Given the strategy that is propelling it forward, it is striking to note that Legal & General’s shares this week reached a high not seen since NatWest tried to acquire the company 14 years ago.
In the intervening period, no one in Britain has made the bancassurance model work. In fact, the regulatory environment and looming capital requirements make it far less likely that banks and insurers will jump into bed together – with Lloyds and Scottish Widows constituting a curious outlier.
At L&G, boss Nigel Wilson has spent his first year at the helm intent on grabbing the initiative back from the banks, not ceding control. By hiking investment in infrastructure, including housebuilding, transport and education, he is hoping to match long-hold assets with better returns for pensioners over the long term.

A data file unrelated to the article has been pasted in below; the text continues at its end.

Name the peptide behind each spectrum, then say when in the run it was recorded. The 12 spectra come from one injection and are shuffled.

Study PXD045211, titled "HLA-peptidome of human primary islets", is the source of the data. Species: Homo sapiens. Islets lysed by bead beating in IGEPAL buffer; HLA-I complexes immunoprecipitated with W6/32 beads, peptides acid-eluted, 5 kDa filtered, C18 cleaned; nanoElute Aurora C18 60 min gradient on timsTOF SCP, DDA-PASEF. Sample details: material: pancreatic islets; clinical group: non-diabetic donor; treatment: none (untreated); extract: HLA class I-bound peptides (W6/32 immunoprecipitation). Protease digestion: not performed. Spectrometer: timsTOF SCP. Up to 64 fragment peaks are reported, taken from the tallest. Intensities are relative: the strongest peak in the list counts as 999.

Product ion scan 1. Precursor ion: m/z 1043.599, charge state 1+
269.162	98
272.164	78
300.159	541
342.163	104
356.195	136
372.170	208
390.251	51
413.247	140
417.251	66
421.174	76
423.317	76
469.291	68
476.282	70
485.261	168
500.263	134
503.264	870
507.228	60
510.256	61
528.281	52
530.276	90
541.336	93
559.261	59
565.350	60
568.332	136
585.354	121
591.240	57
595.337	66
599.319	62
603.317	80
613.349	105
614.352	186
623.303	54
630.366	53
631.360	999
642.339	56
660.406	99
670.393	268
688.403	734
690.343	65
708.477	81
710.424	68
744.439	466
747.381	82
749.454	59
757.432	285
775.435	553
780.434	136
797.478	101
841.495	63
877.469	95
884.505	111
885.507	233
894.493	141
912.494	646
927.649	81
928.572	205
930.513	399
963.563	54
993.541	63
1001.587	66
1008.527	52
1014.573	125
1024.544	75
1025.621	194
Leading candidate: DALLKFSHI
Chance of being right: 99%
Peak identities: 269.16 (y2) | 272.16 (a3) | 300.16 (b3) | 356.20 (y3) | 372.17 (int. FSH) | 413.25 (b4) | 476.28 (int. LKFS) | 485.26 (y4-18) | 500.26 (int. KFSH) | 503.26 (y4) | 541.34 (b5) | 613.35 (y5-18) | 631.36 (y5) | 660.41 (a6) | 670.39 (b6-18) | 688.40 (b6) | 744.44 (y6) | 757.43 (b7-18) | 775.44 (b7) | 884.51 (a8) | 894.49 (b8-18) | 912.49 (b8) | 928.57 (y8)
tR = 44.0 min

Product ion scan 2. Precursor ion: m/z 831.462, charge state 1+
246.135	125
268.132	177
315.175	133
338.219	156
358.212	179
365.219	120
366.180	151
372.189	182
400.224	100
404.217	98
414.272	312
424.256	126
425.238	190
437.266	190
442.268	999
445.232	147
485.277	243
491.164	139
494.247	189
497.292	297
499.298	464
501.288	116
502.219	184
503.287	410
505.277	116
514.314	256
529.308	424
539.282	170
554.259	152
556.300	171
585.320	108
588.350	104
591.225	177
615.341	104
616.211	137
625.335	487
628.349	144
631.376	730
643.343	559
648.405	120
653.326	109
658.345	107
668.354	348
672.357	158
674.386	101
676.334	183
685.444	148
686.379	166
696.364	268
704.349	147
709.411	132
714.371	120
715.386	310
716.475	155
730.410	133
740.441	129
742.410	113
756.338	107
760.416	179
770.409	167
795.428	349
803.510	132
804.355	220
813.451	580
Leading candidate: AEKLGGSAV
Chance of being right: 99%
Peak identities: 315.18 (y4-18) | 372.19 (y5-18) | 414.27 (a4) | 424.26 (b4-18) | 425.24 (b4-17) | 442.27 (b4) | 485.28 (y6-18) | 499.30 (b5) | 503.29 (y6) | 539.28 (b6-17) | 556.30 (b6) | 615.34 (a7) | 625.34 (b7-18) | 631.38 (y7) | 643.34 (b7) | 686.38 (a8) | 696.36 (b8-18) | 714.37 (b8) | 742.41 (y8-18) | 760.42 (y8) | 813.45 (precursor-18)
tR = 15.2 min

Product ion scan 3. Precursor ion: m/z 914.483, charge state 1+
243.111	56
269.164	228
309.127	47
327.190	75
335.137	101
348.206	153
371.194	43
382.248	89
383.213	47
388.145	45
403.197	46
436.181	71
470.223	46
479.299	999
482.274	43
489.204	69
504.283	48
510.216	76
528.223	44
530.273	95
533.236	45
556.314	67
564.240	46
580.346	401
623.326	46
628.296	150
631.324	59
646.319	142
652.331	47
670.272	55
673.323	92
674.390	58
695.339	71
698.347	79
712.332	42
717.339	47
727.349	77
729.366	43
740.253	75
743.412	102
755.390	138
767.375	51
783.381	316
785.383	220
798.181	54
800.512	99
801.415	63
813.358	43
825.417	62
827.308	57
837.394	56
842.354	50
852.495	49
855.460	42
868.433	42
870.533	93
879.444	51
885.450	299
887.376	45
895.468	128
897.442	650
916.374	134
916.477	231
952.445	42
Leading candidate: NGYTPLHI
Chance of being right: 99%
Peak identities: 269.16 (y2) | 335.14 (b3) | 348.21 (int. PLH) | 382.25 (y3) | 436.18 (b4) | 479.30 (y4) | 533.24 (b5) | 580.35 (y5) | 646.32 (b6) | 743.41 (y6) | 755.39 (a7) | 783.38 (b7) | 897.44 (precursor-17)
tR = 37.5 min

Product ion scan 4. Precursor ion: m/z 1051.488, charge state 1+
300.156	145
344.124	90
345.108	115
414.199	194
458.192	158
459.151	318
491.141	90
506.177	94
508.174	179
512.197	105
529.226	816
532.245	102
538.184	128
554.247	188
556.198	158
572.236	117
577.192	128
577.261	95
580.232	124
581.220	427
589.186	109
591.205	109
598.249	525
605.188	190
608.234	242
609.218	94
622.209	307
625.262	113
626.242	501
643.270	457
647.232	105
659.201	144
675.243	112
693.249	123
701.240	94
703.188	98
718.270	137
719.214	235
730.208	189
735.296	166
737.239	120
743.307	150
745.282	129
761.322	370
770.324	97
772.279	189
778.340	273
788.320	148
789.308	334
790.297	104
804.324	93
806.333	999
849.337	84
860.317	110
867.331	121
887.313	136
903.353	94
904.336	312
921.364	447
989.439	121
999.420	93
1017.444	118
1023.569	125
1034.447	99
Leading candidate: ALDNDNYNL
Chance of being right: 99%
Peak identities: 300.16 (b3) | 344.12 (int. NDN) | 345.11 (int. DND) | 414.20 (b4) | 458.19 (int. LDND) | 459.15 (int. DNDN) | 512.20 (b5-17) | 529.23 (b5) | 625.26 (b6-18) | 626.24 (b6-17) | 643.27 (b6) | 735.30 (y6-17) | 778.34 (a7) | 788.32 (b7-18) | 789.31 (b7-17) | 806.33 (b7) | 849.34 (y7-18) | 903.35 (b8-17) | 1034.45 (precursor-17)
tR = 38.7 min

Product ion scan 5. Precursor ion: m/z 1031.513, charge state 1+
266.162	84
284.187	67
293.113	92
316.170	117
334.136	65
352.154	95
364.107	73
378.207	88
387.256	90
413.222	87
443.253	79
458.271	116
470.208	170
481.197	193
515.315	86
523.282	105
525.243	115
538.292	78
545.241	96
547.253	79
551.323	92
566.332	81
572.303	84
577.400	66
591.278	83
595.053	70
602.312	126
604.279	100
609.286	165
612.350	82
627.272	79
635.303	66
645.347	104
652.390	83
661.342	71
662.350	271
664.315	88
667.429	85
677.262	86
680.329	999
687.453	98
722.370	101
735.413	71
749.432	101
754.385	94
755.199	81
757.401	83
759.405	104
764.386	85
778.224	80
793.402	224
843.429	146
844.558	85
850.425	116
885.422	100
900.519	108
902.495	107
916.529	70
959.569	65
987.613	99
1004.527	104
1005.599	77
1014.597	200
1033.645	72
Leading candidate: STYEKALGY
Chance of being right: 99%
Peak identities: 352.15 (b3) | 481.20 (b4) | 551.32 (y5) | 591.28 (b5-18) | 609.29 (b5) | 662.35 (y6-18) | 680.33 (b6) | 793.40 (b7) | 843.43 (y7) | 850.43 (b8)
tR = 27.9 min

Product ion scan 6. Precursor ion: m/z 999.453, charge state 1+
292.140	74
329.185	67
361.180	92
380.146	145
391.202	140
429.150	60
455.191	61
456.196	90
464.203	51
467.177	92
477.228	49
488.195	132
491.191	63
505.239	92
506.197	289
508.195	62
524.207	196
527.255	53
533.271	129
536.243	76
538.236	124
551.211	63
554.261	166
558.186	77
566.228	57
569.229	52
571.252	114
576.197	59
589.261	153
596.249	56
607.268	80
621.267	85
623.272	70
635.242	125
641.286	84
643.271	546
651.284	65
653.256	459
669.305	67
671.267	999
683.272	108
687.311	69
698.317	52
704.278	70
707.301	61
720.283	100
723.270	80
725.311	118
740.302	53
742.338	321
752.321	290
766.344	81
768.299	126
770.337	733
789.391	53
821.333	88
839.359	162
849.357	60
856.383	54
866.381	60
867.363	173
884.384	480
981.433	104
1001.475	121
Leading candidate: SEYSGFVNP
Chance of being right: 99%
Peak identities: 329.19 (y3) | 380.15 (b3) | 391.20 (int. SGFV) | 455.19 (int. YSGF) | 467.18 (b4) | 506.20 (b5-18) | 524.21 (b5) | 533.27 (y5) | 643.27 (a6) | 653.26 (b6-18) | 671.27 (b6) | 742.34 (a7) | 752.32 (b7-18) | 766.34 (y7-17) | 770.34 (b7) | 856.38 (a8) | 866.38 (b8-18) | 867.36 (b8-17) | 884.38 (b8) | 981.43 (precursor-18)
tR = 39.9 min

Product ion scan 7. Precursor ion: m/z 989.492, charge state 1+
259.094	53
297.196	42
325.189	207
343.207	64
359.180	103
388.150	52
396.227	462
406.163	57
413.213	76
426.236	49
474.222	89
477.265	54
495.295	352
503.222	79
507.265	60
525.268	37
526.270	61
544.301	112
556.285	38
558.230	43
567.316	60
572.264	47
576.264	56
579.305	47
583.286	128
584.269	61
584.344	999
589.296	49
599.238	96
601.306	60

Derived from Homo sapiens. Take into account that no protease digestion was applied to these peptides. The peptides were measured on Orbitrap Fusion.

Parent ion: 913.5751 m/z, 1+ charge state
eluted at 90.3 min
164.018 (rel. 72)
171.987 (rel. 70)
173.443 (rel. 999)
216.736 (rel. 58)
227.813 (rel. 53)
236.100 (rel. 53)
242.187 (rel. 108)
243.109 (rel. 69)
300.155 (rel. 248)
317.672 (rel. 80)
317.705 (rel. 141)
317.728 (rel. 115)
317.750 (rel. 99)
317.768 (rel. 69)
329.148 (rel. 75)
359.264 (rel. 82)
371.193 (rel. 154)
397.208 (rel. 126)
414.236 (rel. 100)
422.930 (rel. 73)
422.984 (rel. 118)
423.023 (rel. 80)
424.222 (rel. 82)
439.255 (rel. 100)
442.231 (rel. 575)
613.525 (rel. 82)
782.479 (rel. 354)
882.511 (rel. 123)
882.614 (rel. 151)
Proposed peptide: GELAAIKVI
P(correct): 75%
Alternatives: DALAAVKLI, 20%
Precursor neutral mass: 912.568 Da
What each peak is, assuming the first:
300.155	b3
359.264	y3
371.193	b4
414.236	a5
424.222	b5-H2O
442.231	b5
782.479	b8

That means edging out banks, which had been the main source of capital investment before they tripped up badly. In search of mountains of cash to repair crumbling roads and rail, it doesn’t look as though Britain needs to keep resorting to Qatari, Chinese or Norwegian money. Our homegrown sovereign wealth funds have been hiding out in the insurance sector all this time.
L&G has taken a far better turn than NatWest, which shortly after its takeover overtures failed was gobbled up by Royal Bank of Scotland.